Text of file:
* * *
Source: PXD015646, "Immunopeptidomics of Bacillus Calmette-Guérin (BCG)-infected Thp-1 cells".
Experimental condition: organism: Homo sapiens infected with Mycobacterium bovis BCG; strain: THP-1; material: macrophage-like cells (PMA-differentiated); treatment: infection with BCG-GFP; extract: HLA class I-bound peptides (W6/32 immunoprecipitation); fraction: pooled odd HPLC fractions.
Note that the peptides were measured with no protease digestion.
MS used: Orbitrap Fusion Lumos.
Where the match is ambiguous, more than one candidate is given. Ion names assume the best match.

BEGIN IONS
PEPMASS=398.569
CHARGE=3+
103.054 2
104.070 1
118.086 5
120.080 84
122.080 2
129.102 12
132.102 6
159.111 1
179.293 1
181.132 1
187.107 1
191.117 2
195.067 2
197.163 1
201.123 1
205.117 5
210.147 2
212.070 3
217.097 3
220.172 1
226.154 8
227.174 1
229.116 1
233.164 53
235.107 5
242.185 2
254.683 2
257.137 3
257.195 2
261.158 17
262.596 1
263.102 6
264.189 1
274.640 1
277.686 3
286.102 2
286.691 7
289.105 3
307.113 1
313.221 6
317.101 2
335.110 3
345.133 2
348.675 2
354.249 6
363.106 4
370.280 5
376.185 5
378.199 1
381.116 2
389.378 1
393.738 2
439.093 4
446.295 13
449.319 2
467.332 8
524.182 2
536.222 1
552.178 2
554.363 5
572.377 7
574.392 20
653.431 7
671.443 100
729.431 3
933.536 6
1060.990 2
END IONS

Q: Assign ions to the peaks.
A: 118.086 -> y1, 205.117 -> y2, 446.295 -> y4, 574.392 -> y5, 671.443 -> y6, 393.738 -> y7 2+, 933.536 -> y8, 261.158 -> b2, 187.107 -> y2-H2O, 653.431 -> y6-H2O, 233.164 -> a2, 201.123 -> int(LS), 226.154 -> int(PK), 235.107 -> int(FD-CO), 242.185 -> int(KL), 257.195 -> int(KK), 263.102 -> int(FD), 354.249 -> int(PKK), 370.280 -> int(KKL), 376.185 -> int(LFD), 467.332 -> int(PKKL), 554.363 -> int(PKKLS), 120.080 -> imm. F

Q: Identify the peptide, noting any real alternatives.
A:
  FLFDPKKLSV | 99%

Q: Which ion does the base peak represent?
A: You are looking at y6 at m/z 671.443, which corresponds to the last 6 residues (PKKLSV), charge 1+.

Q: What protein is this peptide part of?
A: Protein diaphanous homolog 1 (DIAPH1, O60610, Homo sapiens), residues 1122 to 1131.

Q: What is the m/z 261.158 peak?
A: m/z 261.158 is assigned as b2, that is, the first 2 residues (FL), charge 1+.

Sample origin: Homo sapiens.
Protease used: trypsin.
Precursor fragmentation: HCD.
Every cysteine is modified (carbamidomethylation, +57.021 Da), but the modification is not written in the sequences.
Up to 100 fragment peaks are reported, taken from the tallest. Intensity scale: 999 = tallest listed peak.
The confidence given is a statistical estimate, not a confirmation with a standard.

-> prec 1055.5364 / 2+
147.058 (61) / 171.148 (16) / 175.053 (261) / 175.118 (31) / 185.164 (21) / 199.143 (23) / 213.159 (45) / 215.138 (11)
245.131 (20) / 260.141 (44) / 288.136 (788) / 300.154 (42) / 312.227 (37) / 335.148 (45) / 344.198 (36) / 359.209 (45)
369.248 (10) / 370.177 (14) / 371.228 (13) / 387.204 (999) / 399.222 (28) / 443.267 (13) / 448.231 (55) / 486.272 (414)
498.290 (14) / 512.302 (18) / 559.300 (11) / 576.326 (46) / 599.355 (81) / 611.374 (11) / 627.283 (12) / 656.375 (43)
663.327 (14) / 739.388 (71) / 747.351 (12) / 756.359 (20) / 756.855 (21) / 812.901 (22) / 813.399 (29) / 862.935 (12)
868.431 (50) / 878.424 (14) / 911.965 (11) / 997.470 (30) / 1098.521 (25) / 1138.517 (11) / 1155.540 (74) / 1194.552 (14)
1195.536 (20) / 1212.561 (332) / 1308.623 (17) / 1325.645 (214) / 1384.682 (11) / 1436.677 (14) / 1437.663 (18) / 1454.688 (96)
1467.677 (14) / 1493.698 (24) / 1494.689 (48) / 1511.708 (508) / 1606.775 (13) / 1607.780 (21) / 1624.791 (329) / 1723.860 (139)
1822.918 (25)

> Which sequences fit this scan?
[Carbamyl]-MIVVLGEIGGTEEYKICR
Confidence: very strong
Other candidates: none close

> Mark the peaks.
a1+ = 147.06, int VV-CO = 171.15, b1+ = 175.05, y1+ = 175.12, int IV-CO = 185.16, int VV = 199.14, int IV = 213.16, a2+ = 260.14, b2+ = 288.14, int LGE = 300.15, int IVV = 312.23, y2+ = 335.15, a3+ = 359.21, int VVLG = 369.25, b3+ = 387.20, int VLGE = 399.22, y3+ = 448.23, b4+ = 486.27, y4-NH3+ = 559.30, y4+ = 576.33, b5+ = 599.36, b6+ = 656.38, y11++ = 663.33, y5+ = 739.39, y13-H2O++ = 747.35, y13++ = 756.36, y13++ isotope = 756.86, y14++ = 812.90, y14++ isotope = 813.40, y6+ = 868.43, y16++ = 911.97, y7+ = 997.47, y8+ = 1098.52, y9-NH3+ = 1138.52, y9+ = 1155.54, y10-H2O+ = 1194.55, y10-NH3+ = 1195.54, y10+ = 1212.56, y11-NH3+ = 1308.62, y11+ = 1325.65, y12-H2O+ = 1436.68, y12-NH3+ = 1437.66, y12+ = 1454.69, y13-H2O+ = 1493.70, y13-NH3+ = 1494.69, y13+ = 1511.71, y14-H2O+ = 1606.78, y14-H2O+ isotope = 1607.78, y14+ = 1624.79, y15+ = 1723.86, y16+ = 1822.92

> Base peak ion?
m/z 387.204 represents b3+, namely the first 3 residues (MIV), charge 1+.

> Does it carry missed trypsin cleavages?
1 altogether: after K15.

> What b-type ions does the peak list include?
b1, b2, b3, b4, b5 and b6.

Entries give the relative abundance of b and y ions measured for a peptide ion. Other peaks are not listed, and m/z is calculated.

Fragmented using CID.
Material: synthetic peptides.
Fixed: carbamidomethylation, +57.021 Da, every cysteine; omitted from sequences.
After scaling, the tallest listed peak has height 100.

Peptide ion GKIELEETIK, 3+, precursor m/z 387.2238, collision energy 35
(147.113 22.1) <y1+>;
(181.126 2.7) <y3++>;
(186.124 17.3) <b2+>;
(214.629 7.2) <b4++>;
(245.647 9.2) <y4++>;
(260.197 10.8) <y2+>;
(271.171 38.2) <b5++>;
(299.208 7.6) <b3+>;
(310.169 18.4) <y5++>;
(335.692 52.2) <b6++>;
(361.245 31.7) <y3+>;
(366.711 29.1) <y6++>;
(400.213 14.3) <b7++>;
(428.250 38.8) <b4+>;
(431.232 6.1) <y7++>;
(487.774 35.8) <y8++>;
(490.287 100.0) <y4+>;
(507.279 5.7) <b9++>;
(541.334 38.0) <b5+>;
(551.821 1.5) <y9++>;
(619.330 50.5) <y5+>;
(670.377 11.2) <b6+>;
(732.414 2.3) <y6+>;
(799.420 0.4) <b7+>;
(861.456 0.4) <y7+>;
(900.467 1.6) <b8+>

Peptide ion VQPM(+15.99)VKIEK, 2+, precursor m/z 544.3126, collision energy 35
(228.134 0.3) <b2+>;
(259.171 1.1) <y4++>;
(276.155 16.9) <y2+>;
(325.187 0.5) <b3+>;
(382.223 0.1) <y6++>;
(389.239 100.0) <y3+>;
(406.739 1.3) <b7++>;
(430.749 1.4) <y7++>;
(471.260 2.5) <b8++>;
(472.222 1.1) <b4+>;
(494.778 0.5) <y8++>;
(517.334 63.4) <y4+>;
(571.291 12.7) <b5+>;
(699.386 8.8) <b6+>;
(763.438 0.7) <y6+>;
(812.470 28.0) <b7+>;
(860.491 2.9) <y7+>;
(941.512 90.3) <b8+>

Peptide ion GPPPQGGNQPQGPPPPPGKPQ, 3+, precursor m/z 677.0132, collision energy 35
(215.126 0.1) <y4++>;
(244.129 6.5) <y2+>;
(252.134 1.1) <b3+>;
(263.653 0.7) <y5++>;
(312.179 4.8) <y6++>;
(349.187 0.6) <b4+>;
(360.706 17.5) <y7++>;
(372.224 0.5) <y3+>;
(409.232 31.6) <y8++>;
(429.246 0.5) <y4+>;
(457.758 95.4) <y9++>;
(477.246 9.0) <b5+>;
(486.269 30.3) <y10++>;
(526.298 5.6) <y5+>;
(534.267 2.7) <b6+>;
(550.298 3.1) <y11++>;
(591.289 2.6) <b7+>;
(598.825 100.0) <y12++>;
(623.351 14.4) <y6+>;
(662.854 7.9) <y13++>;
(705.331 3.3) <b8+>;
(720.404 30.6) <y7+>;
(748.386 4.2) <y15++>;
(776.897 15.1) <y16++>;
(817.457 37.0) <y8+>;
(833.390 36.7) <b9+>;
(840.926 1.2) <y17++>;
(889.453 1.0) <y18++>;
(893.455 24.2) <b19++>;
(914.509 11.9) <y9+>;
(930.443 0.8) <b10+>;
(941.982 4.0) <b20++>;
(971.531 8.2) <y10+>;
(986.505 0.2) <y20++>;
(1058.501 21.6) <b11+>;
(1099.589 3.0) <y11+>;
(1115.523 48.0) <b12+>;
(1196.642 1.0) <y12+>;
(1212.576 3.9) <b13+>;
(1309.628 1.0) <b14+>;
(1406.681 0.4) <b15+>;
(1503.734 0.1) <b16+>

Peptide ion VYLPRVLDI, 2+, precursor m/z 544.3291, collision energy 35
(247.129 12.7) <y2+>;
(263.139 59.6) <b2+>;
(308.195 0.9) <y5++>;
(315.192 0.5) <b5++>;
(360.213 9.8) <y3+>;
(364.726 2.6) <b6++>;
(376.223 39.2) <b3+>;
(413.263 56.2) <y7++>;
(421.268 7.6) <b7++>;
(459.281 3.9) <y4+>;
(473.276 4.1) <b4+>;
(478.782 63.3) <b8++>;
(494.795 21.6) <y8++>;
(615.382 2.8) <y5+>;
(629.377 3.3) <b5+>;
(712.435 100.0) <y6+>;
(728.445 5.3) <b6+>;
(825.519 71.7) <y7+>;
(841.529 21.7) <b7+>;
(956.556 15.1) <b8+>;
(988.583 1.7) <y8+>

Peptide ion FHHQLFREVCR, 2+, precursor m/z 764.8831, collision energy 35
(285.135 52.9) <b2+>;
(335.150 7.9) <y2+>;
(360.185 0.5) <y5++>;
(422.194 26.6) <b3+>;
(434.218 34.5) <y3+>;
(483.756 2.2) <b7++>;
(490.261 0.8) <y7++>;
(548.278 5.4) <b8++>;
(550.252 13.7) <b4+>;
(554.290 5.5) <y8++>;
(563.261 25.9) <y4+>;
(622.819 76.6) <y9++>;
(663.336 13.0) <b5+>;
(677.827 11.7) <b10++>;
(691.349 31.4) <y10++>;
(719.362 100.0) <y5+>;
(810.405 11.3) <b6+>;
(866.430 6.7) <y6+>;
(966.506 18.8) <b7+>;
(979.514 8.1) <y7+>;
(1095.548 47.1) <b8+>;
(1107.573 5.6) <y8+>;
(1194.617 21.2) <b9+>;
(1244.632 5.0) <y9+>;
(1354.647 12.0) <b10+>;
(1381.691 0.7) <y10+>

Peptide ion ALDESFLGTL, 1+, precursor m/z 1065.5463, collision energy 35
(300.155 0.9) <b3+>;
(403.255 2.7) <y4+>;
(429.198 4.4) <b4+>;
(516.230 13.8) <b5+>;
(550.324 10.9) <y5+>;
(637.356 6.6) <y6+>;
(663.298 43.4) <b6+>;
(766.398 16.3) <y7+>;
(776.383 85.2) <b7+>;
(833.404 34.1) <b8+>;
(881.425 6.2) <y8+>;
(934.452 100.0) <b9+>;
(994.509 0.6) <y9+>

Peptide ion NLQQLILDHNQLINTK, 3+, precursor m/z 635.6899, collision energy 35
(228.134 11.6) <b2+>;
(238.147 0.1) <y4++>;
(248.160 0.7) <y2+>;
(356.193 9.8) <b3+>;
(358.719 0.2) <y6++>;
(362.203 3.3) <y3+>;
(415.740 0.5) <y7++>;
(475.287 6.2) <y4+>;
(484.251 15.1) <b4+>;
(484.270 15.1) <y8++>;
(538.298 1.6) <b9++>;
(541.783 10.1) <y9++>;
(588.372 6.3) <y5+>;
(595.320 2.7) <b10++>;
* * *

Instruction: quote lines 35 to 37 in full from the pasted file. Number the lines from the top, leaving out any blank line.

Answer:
254.683 2
257.137 3
257.195 2